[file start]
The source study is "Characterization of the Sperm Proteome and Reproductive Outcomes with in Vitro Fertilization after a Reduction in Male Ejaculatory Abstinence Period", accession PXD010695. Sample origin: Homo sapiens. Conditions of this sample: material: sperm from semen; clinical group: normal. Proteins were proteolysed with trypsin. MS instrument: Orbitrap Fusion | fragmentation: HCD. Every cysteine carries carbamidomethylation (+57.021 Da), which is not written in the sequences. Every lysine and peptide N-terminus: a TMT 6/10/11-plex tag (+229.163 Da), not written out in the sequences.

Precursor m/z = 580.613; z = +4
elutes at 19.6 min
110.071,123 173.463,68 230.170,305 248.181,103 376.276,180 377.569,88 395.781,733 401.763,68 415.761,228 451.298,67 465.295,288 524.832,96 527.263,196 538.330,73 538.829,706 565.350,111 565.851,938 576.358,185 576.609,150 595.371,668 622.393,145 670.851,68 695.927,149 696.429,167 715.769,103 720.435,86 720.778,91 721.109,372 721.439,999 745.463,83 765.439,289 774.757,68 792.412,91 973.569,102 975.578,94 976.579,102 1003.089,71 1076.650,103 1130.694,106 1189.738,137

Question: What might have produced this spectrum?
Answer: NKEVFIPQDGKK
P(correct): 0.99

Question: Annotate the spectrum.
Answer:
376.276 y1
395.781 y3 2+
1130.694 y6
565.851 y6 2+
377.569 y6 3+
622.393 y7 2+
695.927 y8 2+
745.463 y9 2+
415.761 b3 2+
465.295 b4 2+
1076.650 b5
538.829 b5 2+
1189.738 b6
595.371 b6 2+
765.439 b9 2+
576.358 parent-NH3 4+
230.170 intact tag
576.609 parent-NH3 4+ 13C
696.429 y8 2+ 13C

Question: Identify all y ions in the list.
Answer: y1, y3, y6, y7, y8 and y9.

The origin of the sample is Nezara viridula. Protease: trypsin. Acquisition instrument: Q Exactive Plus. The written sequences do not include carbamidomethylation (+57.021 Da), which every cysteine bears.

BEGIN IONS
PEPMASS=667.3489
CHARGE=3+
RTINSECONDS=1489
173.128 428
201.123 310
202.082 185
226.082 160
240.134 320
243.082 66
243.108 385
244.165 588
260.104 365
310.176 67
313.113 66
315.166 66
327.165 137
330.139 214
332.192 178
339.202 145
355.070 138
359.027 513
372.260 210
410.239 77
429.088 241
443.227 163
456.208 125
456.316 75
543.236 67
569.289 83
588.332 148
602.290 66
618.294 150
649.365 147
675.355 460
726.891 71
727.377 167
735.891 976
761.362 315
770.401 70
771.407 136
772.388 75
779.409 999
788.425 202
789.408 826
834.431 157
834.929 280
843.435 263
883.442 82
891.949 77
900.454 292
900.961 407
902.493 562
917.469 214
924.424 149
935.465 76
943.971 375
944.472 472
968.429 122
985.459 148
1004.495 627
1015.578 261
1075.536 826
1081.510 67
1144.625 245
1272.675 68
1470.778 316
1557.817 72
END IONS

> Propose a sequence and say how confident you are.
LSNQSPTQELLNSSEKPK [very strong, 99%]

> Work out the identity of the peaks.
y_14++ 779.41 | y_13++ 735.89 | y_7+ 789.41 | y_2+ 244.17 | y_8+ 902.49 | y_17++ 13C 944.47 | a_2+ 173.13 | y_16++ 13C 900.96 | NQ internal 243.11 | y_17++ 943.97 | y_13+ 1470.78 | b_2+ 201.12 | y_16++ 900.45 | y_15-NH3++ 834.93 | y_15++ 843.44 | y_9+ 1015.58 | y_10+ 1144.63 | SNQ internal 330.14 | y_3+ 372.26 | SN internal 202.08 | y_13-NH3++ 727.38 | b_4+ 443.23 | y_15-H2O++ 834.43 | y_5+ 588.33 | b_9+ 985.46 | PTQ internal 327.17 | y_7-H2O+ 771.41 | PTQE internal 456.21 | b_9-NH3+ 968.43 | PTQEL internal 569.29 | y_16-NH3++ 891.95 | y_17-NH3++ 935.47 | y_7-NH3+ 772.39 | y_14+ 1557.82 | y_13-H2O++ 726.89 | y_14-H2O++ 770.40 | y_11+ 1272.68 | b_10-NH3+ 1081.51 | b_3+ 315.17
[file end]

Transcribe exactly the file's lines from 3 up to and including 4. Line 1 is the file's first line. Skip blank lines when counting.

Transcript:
elutes at 19.6 min
110.071,123 173.463,68 230.170,305 248.181,103 376.276,180 377.569,88 395.781,733 401.763,68 415.761,228 451.298,67 465.295,288 524.832,96 527.263,196 538.330,73 538.829,706 565.350,111 565.851,938 576.358,185 576.609,150 595.371,668 622.393,145 670.851,68 695.927,149 696.429,167 715.769,103 720.435,86 720.778,91 721.109,372 721.439,999 745.463,83 765.439,289 774.757,68 792.412,91 973.569,102 975.578,94 976.579,102 1003.089,71 1076.650,103 1130.694,106 1189.738,137